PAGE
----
The U.S. found that it takes several years to ramp up production of artillery munitions and five or more years of increased production to restore the reserves. Munitions are still being sent to Ukraine, but not in the massive quantities seen during the first eight months of the war. Ukraine has managed to repair its own production facilities after Russia damaged them early in the war and is now manufacturing a lot of the basic small arms, artillery and mortar ammunition its troops use. While NATO nations have sent Ukraine most of the available munitions as well as a lot of weapons and combat or support vehicles, this is justified by the fact that NATO exists to protect NATO members from a Russian attack. The Russians did attack, but started with Ukraine, which wanted to join NATO, before moving on to nearby NATO nations. Russia has wrecked its military power and economy with this invasion of Ukraine, and won’t recover for a long time.
Ammunition is not the only item Russia does not have enough of. Adequate training for its troops, especially the new ones, is lacking. This is not the case with the Ukrainian forces, which received training from NATO countries since 2015 and that increased in 2022. For example, the United States set up a training program that trained up to 800 Ukrainian troops a month. Until 2022 the Americans were only training about 300 Ukrainian soldiers each month. Since February 2022 the U.S. has trained 3,100 Ukrainian soldiers. All this training concentrates on teaching Ukrainian troops to use weapons or equipment sent to Ukraine. For example, this program trained 610 Ukrainian artillerymen on how to use the HIMARS vehicle that carries and launches six GMLRS missiles. The fire control system of the HIMARS vehicle is somewhat complex. This HIMARS training enabled the Ukrainian crews to use the GMLRS missiles with devastating effect.
The new expanded program will train infantry units to handle more complex battlefield tactics. From 2015 to February 2022, American instructors trained 0ver 27,000 Ukrainian troops at a Ukrainian army base. After the invasion the American trainers withdrew and the training continued, on a smaller scale, in NATO bases in Germany.
Britain has used a thousand trainers to train nearly 10,000 Ukrainian troops in the last six months of 2022. Britain will train another 20,000 Ukrainian troops in Britain during 2023. Other nations have also contributed trainers to this effort. The Ukrainians appreciate this training effort and it makes a difference on the battlefield. This is especially true because Russia is sending more troops to Ukraine who have had little or no training. That means the Russians suffer higher casualties and the Ukrainians lose far fewer men. Ukrainian troops have been quick learners and know that success learning this material is a matter of life or death. The NATO nations have been making notes of how well and quickly the Ukrainians absorb this training, and used it to improve NATO training methods. NATO has long been getting useful feedback from Ukrainian troops about how well the training and the equipment works. Several NATO nations are sending Ukraine a hundred or more Leopard 2 tanks and the United States is sending some M1 tanks. Several countries are sending IFVs (Infantry Fighting Vehicles) and other light armored vehicles that typically accompany tanks. NATO and the Ukrainians develop shorter courses enabling troops familiar with one model of tank or IFV to transition to another similar vehicle. All this training gives Ukrainian forces a major advantage over the Russians, where most of the troops have little training or advanced tech and suffer from low morale and poor leadership. That sort of thing makes a big difference in combat but is often discounted during peacetime.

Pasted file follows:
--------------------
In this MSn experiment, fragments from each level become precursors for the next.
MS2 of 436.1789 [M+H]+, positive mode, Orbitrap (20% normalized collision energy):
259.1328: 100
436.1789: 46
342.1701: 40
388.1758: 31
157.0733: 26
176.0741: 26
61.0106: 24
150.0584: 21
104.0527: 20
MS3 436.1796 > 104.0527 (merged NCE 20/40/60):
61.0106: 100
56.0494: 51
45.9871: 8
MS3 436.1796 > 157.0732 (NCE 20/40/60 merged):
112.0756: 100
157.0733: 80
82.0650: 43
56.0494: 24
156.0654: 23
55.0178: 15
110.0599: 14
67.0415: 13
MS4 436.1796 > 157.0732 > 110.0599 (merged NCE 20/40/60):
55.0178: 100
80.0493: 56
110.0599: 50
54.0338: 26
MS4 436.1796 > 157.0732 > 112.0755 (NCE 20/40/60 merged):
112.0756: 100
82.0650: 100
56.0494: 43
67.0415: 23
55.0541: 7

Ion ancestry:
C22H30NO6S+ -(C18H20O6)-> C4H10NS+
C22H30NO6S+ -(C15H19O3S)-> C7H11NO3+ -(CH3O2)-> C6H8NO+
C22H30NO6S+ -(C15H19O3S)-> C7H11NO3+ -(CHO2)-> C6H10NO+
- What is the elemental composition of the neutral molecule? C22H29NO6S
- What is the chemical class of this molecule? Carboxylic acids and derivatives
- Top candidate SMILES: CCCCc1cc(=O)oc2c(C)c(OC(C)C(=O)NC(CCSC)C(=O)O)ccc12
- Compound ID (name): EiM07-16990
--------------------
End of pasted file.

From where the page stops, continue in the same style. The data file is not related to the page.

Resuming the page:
Vladimir Putin’s obsession with conquering Ukraine is aimed at acquiring more sufficiently ethnic Russians (which Ukrainians qualify as) to keep Russia Russian. The 2020 Russian census showed that the percentage of ethnic Russians had declined from 77.78 percent to 71.7 percent since 2010, even though it defined the two million Ukrainians (many ethnic Russians or Tatars) in Crimea as Russians because Putin had unilaterally declared that occupied (since 2014) Crimea was now part of Russia. The decline in ethnic Russians is largely because of a low birth rate and a growing number of ethnic Russians leaving Putin’s Russia. Over seven million ethnic Russians have left Russia since Putin took power in 1999. This happened because Putin mismanaged the economy and turned democratic Russia back into something like the failed Soviet Union. Putin believes that reviving the Soviet Union would be a good thing. It’s not enough to turn democratic Russia back into a police state with a corrupt and inefficient economy. The Soviet Union was an empire which lost half its population and much of its territory when it fell apart in 1991. Putin prospered as a citizen of the Soviet Union because he was a KGB officer. The KGB was a secret police/CIA type organization that was well paid and immune from arrest by anyone except another KGB officer. KGB officers were one of the few groups in the Soviet Union who had power and prosperity.
January 25, 2023: American and German leaders abandoned their refusal to send Ukraine tanks and have agreed to send tanks immediately and continue sending this until Ukraine has all it needs to drive Russian forces out of Ukraine and end the war. While most politicians and Americans in general backed sending Ukraine the M1, senior military officials insisted that the Ukrainians won’t learn to use the M1s quickly enough to make a difference. The Ukrainians disagreed and pointed to many recent examples of their quickly adapting to new weapons systems in terms of operators and maintainers. The American opposition is coming mostly from the same experts who initially predicted that the larger and better equipped Russian force would soon defeat the Ukrainians. It was not a complete surprise that the Americans announced shortly after saying the 31 M1 tanks would be delivered within weeks, now claim that it will take months. Meanwhile German Leopards are already in Ukraine and it is somewhat surprising that the Americans suddenly can’t find 31 operational M1 tanks for Ukraine. The United States has thousands of M1 tanks in reserve. Currently over 2,000 M1 tanks are in use by U.S. Army units. Some M1s are with American units already in Europe. There are also over 3,000 M1s held in reserve. These are not the latest models but were seen as adequate replacements for M1 tanks lost in some future conflict. That conflict is going on now in Ukrainian except that, because Ukraine is not a NATO member, Ukrainian troops are willing to do all the fighting if NATO continues sending all the weapons and munitions they need, including tanks designed and built to defeat a Russian attack on NATO.